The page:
Netherlands Taken for a Ride on the Fail Rail
show comments
  • Robin Drooger

    “This is an embarrassment for the countries involved, but it is also a bad sign for similar projects in the US. If high speed rail isn’t working in one of the most densely populated and affluent corridors on Earth, and if Europeans with decades of experience can’t keep the service running, what does this tell us about California’s chances?”

    Jumping to conclusions here. There are many succesful high speed rail services all throughout Europe. The only thing the Dutch did wrong was to order their high speed trains (V250) from an inexperienced Italian manufacturer.

    • rheddles

      If by successful you don’t mean economically.

      • Robin Drooger

        There are various definitions of succesful. High speed train services in Germany (ICE) and France (TGV) are more comfortable, less wasteful, and – depending on the distance – faster than automotive or air travel.

        • rheddles

          With so many benefits, they should be making gobs of money.

          • Robin Drooger

            The economic benefits aren’t in the direct profits from running the trains, but from giving people a better way to travel in and out of major cities where the lionshare of jobs are. This is especially true in the case of Paris and the TGV.

        • Andrew Allison

          But not cost-effective.

          Why should all taxpayers pay to make the commute of some more comfortable. If the users were required to pay market rates, they wouldn’t use the services.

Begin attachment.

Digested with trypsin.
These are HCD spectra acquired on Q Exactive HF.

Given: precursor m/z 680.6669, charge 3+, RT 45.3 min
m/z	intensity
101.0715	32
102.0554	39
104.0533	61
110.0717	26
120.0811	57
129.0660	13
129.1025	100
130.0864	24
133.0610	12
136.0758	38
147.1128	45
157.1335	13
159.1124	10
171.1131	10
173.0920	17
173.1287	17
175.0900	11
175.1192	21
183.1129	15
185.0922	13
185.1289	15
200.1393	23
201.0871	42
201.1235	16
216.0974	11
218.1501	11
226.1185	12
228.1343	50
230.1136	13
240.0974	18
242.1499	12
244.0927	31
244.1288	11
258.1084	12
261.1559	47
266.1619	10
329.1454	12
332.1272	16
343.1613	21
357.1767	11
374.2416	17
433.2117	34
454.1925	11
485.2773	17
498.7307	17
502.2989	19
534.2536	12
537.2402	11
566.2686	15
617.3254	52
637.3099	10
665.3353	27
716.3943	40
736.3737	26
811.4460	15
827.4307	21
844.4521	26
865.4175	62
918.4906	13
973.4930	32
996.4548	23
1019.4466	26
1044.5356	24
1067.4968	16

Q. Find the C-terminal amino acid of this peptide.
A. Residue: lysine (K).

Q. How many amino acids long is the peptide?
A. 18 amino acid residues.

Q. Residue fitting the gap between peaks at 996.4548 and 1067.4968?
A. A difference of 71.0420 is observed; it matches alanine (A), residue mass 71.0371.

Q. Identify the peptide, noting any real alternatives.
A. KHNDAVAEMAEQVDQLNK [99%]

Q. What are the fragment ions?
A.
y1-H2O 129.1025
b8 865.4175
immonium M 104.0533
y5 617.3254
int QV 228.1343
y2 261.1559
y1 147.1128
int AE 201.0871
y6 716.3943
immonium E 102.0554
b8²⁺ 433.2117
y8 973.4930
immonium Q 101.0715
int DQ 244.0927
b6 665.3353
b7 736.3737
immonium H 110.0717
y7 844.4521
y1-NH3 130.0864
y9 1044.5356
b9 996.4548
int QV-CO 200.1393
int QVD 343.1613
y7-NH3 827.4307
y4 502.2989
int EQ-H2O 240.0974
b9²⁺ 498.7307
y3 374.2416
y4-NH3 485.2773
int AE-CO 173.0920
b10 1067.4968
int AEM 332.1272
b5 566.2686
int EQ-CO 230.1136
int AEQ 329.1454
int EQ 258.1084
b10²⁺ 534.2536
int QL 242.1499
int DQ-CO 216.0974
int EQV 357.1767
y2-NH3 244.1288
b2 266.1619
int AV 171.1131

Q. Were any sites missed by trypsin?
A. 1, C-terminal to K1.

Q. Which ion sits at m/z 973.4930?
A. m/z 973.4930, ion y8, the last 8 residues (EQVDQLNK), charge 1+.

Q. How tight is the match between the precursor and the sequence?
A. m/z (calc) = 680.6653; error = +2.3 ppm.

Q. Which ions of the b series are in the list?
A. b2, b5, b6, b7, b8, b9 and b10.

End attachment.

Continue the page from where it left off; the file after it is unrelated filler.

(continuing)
• Andrew Allison

      What the Dutch did wrong was to try, and fail, to implement an economically viable project.

  • ljgude

    I’m a bit surprised that given the speeds I experienced on French rail in the 50s can be meaningfully bettered over a 127 mile route. Less than the gain afforded by the Concorde, which was scary edge technology, on the Atlantic run. Looks more like the law of diminishing returns to me, than dodgy Italian engineers.

  • bigfire

    High speed rail, or at least the version practiced by the enlighten crew here in California is never about riders. It’s still more economical and faster to just take a plane ride from Los Angeles to San Jose or San Francisco.

    It’s all about lining the pocket of the connected (Senator Feinstein’s husband is the one winning the bid, are you suprised?) and the unionized workers. Nothing else really matters.

© The American Interest LLC 2005-2017 About Us Masthead Submissions Advertise Customer Service
We are a participant in the Amazon Services LLC Associates Program, an affiliate advertising program designed to provide a means for us to earn fees by linking to and affiliated sites.